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About Me

About Me

Hi I’m Taryn… and I’m Happiest Outdoors.

So what does that mean… “Happiest Outdoors”?

I feel best when I get outside and move my body. For me, that mostly means hiking and backpacking, but it also means running, biking, paddling, and snowshoeing near my home in Squamish, BC. And I also love exploring new parts of the world. But it can sometimes be as simple as walking around my neighbourhood after dinner.

I spend time outside for lots of different reasons (mental health, exercise, nature is BEAUTIFUL), but the common thread between all of these reasons, is that being outdoors makes me the happiest. (Shocker, given the website name I know!) I’m willing to bet being active outdoors makes you happy too.

But heading outside can be intimidating if it’s not something you’re familiar with. You might be wondering where to go, what to bring, or if you’re going to get eaten by a bear. (I know I was when I was new to hiking!)

When I first started hiking I had a hard time finding info online about the hikes I was interested in or about outdoor gear. I’m an information junkie so I did (and still do) as much obsessive research as possible. I figured that others probably also had trouble finding hiking info. And if I was spending waaay too much time learning, I shouldn’t just keep that info to myself – I should start a website. So Happiest Outdoors was born from that passion to know more.

I believe that the outdoors is for everyone. I want to inspire and enable you to get outdoors at home or around the world, no matter if you’re a beginner or an experienced hiker. Basically, I want to make sure that you have the info you need to get outside, have an adventure, and also be Happiest Outdoors.

Check out some of my most popular posts to read more:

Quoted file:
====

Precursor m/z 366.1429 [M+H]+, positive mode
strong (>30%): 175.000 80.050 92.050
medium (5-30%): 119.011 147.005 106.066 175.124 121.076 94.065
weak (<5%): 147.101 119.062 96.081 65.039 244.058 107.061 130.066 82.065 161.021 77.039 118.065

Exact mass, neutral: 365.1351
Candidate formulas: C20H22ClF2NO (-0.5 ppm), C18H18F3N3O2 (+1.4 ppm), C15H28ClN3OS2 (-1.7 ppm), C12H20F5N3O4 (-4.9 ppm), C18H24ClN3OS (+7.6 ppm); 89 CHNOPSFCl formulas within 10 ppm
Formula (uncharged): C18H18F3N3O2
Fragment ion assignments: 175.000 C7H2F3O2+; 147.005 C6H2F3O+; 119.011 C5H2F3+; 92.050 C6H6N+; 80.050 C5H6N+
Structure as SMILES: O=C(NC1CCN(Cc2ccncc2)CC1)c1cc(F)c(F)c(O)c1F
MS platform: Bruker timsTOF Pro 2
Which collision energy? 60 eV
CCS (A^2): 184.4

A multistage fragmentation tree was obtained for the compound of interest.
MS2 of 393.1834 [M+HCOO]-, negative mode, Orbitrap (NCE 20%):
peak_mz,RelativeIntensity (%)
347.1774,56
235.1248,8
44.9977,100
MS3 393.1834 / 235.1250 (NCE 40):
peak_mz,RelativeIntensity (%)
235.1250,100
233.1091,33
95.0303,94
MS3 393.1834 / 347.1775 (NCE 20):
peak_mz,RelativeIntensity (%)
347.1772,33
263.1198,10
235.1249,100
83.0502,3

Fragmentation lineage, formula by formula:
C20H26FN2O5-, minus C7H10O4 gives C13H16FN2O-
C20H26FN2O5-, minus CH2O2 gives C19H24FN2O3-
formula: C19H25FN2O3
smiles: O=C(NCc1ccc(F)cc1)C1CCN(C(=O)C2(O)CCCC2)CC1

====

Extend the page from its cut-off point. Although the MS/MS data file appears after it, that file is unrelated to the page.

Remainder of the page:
A Little More About Me

Exploring the giant old growth trees of Avatar Grove on Vancouver Island

I’m a 30-something hiker, adventure traveller and Leave No Trace Master Educator from Squamish, Canada. In my next life, I’d like to be a marmot. (Wait. Wut? Well it sounds pretty great: live in an alpine meadow, eat flowers, lay in the sun, when winter comes, crawl into a burrow with my family and sleep until its over. What’s not to like?)

I grew up in Vancouver’s suburbs in a family that was pretty sporty (So. Much. Soccer!) and kinda outdoorsy. We went hiking and camping a few times a year, and I did a little bit of mountain biking with my Dad.

When I was in university I got my first car and suddenly had the freedom to go wherever I wanted. I started going on little local hikes with friends but I quickly realized that hiking as an adult was NOT the same as having my Dad organize my adventures. I had to figure out where to go, what I needed to bring, and carry it all myself. And if I got lost, it was totally my own fault.

But I figured it out… kind of. I bought a guide book and some hiking boots. I learned the hard way to always carry a rain jacket, a water bottle and a first aid kit. After a few years, I got more confident in nature.

And then my new boyfriend invited me to go backpacking with him. I tried to pretend I was an experienced hiker and was totally cool with the idea. Truthfully, I was a bit terrified. I had never slept in a tent that wasn’t next to a car. I had never gone more than 48 hours without a shower. I had never carried a backpack big enough to hold all the gear I’d need for days. I had no idea what to wear. I didn’t own a sleeping bag. But I was also a bit excited.

Oh and did I mention the destination for this first ever backpacking trip? The world famous (and famously challenging) West Coast Trail. Yup.

To prep for the trip I scoured the internet for information. I read every single WCT trip report I could find. I read gear lists. I scraped together money for new gear and told my grandma I didn’t want jewelry as a university graduation gift… I wanted a down sleeping bag. (Thanks Grandma!)

I experienced a lot of imposter syndrome on that trip and was constantly convinced I was “doing it wrong”. But the trip ended up being amazing and kind of life changing: It turns out I love backpacking! I definitely did cry a few times (It was hard! My pack was sooo heavy!), but I learned a lot and was hooked for life on both backpacking and researching hiking info. (I was hooked on the boyfriend too – we got married a few years later!)

Over the next few years I went backpacking more and more. (Here’s a list of every place I’ve ever been backpacking if you’re weirdly curious.) I started planning backpacking trips for my friends, instead of following along on other people’s trips. I learned a ton more about hiking gear and started helping my friends shop for their own gear. I became so gear obsessed that I even got a part-time job during university working at an outdoor store. I took a Leave No Trace trainer course and then a Master Educator course, a wilderness first aid course, a wilderness survival course, and learned to orienteer to improve my map and compass skills.